Biomapping or biocolonizing? Indigenous identities and scientific research in the 21st century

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Université de Savoie, Chambéry, France

Though, from a positivist point of view, scientific research represents the cornerstone of progress, it is undeniable that such research has often been used to support a particular policy or ideology. For example, during the colonization of the United States, Canada, Australia and New-Zealand, physical anthropology (and in particular craniometry) was used to show the inferiority of indigenous peoples and, thereby, justify their domination or annihilation. For this reason, and also for many others, indigenous peoples have looked on such research with suspicion, if not outright hostility.
These reactions are still in evidence today as new scientific studies are focusing once again on indigenous peoples. In the field of genetics, decoding human DNA has made it possible to look at group-specific variations around the globe. While the first projects were centered on mainstream populations of European origins, Luca Cavalli-Sforza's call for a multiethnic approach focusing on "human diversity" and on "clues to the evolution of our species" (Genomics, Volume 11, Issue 2, October 1991) opened up the study to non-mainstream groups, and especially indigenous peoples.
While scientists were debating the origins of the Australian Aborigines, the Amerindians, or the Maoris (among others), indigenous peoples gathered in the International Working Group on Indigenous Populations (WGIP) under the auspices of the United Nations in order to try to protect their rights. This led to the drafting of the Declaration on the Rights of Indigenous Peoples which, interestingly enough, the aforementioned countries strongly opposed (though Australia has recently indicated its support for the Declaration).
Today many research groups and institutions have understood that testing indigenous peoples to trace the migrations of their ancestors, for example, could generate fierce opposition among those who may feel, once more, objectified. Thus, they have set up ethics committees to deal with such issues, and have placed greater emphasis on the necessity for dialogue with the communities that are the focus of such studies. However, while subsequent projects (such as Project Genographic) have taken pains to explain that they had no part in government policies, would keep the data confidential, and would not use the DNA for commercial purposes, many indigenous groups still refuse to be tested.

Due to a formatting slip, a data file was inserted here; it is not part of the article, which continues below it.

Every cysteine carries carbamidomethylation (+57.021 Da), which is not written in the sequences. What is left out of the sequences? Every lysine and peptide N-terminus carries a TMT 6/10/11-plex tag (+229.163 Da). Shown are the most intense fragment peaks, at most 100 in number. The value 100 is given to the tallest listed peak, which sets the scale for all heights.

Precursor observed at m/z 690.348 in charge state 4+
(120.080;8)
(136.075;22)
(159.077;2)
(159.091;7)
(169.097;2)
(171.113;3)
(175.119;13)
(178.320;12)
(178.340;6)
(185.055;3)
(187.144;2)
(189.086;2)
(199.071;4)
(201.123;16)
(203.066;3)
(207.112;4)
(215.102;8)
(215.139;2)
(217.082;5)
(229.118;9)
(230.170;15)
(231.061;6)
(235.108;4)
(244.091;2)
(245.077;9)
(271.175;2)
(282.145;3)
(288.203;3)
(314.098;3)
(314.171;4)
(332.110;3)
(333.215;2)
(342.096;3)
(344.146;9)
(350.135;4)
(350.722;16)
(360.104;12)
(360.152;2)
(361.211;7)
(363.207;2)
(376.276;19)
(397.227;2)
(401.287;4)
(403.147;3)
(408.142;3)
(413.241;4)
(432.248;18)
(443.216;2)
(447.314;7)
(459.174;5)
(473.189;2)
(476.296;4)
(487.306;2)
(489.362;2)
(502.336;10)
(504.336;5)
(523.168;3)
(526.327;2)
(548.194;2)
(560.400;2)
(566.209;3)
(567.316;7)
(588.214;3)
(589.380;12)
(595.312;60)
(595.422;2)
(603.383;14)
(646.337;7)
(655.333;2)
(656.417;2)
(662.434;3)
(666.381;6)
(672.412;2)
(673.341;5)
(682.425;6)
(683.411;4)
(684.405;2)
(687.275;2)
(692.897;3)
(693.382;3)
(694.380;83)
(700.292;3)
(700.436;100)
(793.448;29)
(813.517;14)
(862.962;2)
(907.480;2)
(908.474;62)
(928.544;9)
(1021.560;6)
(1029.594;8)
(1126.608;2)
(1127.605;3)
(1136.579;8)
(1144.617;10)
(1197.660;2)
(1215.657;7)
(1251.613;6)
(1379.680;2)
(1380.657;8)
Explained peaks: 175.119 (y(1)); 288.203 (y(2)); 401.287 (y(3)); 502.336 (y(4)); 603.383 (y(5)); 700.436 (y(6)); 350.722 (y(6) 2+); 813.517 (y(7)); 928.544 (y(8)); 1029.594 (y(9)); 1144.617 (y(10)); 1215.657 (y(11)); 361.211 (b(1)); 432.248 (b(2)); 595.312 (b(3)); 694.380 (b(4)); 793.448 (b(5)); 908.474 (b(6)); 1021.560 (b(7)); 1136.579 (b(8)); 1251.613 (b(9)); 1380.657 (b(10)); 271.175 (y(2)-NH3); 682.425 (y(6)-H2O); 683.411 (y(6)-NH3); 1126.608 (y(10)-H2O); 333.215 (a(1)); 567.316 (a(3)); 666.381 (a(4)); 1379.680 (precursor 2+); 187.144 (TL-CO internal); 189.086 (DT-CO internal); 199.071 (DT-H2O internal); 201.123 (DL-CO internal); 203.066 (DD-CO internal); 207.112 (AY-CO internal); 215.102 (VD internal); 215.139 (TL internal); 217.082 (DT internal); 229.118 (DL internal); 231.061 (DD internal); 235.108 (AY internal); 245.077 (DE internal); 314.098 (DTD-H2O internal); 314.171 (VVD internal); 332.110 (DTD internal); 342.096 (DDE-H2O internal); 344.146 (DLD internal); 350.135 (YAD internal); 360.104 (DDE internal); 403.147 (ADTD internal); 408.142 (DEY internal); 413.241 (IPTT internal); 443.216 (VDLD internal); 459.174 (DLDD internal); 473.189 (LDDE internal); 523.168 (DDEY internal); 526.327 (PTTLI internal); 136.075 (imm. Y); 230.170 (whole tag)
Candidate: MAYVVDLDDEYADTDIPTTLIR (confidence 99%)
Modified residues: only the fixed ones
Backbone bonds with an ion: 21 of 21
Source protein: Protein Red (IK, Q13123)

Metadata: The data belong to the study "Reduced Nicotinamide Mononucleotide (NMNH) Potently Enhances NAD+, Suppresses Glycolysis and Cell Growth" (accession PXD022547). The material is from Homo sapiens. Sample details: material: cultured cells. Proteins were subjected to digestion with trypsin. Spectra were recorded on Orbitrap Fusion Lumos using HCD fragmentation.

The present conference seeks to explore the reaction of indigenous peoples to recent scientific research such as the Human Genome Diversity Project or more specific studies on indigenous populations. Papers may focus on case studies – groups, nations or tribes who agree or refuse to provide samples of their DNA for testing, for example. They may also look at opposition to scientific research from several angles: the clash between supposedly "hard" science and belief systems opposed to research on the human body, the often unspoken fear that genetic testing might uncover mixed origins and thus lead to the loss of identification as an indigenous person or group, the refusal of genetic determinism, the belief that identity goes beyond the merely scientific fact of DNA and is not to be questioned by outsiders – whether scientists or politicians – or the use of scientific knowledge for the purpose of subjugation or domination throughout modern history. Finally, they may inquire into the relationship between scientific or institutional bodies themselves and the indigenous populations being studied in order to determine how dialogue is established, impaired or even severed.

Conference language will be English
Selected contributions will be considered for rewriting as book chapters
Susanne Berthier (University of Savoie, France)
Sandrine Tolazzi (University of Grenoble, France)
Sheila Whittick (University of Grenoble, France)

Date of conference: January 28-30, 2010
Please send a 250-word abstract to the organizers. Deadline for proposals: October 1, 2009.
Acceptations will be sent October 15, 2009
Papers must not take longer than 20 minutes.